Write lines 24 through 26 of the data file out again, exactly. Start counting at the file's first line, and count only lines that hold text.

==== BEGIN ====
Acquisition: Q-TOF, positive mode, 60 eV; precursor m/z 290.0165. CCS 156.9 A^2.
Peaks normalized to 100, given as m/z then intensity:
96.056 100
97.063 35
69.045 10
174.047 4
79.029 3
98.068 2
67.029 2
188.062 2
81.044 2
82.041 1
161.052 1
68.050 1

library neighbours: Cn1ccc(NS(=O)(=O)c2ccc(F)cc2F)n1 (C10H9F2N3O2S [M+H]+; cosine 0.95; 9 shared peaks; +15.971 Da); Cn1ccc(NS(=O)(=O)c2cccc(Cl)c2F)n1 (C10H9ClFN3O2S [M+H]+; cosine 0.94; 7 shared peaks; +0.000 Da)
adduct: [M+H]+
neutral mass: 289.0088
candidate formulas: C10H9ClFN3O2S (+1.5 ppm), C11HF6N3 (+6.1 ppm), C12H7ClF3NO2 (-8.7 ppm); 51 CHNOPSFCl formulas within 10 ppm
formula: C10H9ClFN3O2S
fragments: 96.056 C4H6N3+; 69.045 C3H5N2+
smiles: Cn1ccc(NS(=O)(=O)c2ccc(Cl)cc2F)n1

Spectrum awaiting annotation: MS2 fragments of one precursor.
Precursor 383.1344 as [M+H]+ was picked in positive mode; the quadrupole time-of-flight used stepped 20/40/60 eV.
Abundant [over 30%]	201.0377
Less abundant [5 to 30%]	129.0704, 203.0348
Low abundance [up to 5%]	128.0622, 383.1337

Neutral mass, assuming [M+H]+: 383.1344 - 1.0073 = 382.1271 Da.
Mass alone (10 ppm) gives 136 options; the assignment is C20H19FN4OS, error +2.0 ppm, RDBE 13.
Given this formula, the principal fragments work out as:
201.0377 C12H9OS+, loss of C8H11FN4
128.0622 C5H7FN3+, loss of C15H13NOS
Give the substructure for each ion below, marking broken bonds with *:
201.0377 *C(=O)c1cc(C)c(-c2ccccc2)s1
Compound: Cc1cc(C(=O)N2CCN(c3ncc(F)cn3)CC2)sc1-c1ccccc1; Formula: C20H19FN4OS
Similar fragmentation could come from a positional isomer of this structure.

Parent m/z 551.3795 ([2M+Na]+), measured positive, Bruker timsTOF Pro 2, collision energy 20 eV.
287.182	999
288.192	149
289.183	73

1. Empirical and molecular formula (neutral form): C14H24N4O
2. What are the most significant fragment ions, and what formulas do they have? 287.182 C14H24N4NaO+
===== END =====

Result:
Abundant [over 30%]	201.0377
Less abundant [5 to 30%]	129.0704, 203.0348
Low abundance [up to 5%]	128.0622, 383.1337